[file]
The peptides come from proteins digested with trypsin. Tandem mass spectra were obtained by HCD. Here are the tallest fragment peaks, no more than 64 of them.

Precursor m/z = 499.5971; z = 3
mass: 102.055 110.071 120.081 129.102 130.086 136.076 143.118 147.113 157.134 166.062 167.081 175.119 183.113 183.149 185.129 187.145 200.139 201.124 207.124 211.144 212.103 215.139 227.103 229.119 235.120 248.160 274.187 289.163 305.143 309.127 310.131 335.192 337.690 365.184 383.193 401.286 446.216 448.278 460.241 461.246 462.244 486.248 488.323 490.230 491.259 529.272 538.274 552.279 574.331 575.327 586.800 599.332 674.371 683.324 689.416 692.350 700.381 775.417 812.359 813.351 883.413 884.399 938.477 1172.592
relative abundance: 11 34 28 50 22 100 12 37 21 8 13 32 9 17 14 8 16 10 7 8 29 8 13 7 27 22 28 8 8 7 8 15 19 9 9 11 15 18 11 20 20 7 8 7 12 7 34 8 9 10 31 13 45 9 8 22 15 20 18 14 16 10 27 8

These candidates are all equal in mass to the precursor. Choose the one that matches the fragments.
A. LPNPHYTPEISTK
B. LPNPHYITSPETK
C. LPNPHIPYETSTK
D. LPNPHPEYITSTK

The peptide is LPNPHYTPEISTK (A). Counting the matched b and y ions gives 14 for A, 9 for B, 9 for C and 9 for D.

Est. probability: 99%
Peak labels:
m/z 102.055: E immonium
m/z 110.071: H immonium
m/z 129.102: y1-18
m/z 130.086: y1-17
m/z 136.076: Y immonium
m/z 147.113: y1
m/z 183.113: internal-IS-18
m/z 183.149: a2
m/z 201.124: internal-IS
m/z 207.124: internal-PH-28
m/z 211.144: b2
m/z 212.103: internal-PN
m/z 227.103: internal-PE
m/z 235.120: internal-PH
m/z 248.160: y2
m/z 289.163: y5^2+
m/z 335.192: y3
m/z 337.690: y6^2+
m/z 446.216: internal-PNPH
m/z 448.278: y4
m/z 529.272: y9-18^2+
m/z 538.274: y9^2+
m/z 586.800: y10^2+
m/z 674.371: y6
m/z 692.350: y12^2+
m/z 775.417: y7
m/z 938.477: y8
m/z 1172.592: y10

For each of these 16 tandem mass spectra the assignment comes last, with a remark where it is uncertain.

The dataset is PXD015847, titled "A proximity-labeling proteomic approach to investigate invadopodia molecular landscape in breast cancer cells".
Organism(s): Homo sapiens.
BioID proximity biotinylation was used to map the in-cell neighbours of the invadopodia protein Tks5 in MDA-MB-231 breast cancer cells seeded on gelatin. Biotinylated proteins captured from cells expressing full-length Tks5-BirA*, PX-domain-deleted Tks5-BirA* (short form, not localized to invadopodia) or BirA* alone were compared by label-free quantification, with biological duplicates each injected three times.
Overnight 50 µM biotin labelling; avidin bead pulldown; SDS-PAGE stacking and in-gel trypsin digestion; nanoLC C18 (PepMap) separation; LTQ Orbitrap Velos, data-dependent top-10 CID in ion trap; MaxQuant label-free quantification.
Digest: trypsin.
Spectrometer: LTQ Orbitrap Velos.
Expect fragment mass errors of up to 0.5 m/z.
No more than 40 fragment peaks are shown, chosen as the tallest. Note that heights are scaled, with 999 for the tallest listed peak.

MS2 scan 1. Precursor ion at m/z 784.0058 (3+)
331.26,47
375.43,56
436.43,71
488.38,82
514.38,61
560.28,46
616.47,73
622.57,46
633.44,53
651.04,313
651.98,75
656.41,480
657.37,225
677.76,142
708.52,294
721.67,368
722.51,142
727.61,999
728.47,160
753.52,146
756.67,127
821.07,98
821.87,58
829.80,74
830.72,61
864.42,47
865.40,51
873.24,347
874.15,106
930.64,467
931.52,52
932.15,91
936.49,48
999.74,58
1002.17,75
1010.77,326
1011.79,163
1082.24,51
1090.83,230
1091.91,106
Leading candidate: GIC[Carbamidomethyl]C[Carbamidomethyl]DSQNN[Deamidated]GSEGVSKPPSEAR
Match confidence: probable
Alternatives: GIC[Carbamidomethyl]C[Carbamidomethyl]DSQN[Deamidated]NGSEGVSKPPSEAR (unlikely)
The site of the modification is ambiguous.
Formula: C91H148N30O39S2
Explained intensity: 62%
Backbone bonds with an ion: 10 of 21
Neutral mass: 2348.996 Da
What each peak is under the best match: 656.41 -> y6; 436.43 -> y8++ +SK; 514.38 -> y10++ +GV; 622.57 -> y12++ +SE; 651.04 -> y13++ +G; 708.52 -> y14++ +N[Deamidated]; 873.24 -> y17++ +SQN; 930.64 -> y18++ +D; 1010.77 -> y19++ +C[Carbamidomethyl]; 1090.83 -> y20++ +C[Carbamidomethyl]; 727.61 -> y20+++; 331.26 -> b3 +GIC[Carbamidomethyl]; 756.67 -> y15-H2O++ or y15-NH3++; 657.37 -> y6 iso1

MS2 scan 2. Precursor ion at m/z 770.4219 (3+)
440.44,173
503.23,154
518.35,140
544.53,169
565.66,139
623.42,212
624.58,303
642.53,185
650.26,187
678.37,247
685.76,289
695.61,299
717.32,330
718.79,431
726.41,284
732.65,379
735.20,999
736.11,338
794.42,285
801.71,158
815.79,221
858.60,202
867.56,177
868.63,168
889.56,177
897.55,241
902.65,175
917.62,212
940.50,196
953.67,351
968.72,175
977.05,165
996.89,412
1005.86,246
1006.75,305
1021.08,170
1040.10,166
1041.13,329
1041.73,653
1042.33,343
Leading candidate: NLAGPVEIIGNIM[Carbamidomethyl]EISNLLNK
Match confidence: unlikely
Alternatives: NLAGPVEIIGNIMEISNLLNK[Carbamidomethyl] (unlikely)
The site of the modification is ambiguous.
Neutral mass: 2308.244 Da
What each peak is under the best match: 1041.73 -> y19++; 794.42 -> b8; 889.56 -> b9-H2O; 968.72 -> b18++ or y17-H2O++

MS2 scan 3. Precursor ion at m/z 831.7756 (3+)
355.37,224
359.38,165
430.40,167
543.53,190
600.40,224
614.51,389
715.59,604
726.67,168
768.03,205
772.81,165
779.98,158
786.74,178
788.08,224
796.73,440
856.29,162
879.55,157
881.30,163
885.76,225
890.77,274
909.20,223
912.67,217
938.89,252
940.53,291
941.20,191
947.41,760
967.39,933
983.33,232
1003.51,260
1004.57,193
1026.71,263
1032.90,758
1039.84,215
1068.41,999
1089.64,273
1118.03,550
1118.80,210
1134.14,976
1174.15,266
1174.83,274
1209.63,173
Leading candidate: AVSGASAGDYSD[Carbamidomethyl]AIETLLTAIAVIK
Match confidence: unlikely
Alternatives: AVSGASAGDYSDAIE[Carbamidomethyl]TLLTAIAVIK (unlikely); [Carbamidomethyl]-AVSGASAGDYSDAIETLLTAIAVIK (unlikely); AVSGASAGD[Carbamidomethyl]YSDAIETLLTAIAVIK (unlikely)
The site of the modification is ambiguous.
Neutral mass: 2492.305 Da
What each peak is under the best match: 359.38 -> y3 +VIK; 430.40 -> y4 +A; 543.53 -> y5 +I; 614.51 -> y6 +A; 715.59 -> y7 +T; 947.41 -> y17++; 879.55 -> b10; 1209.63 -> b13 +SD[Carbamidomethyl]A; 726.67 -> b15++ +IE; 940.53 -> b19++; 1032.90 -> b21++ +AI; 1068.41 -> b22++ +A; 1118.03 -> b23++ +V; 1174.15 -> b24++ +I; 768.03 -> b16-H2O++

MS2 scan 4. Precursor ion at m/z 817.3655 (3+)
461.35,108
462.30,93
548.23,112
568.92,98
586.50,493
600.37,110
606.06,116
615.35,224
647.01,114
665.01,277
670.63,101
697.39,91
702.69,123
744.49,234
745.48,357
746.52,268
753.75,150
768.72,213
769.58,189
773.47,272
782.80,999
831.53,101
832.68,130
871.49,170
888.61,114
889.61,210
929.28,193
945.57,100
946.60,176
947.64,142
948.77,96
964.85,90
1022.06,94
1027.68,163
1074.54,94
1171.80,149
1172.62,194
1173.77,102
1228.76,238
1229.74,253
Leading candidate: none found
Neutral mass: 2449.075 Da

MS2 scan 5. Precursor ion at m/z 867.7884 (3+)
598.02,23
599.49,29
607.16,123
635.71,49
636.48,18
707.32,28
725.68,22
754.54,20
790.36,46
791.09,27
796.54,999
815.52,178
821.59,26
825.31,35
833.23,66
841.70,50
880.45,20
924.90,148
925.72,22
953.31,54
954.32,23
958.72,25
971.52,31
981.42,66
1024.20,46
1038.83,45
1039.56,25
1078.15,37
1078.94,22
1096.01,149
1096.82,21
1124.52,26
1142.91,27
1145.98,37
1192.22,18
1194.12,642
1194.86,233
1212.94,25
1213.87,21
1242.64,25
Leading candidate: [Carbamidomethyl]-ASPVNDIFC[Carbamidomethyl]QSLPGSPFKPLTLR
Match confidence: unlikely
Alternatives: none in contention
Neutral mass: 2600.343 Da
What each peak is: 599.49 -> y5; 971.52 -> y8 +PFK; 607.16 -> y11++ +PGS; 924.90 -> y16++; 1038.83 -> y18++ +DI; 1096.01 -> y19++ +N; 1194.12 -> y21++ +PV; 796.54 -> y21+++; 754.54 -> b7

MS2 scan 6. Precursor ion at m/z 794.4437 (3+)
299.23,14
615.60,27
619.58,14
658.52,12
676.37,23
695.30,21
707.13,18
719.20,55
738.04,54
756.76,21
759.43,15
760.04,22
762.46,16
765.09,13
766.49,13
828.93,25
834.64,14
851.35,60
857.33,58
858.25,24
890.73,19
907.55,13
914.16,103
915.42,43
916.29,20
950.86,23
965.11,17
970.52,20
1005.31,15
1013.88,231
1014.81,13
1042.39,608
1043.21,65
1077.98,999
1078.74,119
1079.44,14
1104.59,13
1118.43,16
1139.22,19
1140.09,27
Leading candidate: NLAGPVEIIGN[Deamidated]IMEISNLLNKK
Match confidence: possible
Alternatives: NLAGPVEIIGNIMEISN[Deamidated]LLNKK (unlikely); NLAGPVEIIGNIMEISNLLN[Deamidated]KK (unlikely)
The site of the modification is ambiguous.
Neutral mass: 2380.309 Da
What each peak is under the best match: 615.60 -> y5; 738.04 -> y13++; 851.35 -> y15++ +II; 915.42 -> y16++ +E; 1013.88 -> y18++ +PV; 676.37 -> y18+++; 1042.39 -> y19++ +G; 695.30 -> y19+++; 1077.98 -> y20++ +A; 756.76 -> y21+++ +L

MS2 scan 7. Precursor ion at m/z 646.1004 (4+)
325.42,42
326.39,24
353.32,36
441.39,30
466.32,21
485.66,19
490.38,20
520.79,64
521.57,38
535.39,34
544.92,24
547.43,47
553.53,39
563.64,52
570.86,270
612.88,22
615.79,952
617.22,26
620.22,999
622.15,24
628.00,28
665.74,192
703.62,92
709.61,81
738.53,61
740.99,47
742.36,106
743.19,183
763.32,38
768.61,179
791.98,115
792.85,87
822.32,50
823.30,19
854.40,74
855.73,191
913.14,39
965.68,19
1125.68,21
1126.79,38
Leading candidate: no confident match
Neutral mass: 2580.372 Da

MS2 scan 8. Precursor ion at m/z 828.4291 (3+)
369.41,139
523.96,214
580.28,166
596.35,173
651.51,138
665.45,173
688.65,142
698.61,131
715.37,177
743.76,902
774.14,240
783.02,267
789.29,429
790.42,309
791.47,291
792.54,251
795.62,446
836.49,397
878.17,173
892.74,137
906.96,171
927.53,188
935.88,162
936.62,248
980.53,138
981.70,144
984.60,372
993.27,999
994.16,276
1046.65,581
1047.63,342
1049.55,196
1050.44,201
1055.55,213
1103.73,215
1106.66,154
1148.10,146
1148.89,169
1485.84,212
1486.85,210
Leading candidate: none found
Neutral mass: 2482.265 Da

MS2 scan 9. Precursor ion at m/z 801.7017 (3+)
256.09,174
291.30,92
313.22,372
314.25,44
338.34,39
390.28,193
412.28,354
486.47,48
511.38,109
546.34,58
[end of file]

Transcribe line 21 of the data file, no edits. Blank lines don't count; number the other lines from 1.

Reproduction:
m/z 201.124: internal-IS